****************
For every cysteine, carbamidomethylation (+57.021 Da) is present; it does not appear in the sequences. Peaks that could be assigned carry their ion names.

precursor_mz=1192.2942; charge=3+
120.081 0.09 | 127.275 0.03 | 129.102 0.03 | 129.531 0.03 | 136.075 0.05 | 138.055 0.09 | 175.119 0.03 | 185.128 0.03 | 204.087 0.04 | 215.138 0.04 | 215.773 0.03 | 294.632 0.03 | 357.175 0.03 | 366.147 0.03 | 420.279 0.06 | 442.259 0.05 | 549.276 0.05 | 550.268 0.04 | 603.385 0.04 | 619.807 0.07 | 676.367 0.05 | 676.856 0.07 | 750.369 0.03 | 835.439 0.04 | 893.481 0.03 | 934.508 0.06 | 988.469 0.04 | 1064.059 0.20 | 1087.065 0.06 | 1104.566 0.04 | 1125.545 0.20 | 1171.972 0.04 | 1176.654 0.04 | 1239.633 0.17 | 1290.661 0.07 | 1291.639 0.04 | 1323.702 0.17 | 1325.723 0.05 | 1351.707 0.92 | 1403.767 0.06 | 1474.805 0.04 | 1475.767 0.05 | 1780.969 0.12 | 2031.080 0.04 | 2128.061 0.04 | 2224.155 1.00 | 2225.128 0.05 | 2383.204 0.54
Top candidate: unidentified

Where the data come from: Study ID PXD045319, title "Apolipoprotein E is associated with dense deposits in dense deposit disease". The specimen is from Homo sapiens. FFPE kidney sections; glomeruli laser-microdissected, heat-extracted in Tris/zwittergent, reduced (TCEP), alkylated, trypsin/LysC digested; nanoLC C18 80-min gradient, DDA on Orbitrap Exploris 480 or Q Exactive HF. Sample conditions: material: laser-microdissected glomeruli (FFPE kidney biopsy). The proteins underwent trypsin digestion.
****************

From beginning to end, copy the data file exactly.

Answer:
For every cysteine, carbamidomethylation (+57.021 Da) is present; it does not appear in the sequences. Peaks that could be assigned carry their ion names.

precursor_mz=1192.2942; charge=3+
120.081 0.09 | 127.275 0.03 | 129.102 0.03 | 129.531 0.03 | 136.075 0.05 | 138.055 0.09 | 175.119 0.03 | 185.128 0.03 | 204.087 0.04 | 215.138 0.04 | 215.773 0.03 | 294.632 0.03 | 357.175 0.03 | 366.147 0.03 | 420.279 0.06 | 442.259 0.05 | 549.276 0.05 | 550.268 0.04 | 603.385 0.04 | 619.807 0.07 | 676.367 0.05 | 676.856 0.07 | 750.369 0.03 | 835.439 0.04 | 893.481 0.03 | 934.508 0.06 | 988.469 0.04 | 1064.059 0.20 | 1087.065 0.06 | 1104.566 0.04 | 1125.545 0.20 | 1171.972 0.04 | 1176.654 0.04 | 1239.633 0.17 | 1290.661 0.07 | 1291.639 0.04 | 1323.702 0.17 | 1325.723 0.05 | 1351.707 0.92 | 1403.767 0.06 | 1474.805 0.04 | 1475.767 0.05 | 1780.969 0.12 | 2031.080 0.04 | 2128.061 0.04 | 2224.155 1.00 | 2225.128 0.05 | 2383.204 0.54
Top candidate: unidentified

Where the data come from: Study ID PXD045319, title "Apolipoprotein E is associated with dense deposits in dense deposit disease". The specimen is from Homo sapiens. FFPE kidney sections; glomeruli laser-microdissected, heat-extracted in Tris/zwittergent, reduced (TCEP), alkylated, trypsin/LysC digested; nanoLC C18 80-min gradient, DDA on Orbitrap Exploris 480 or Q Exactive HF. Sample conditions: material: laser-microdissected glomeruli (FFPE kidney biopsy). The proteins underwent trypsin digestion.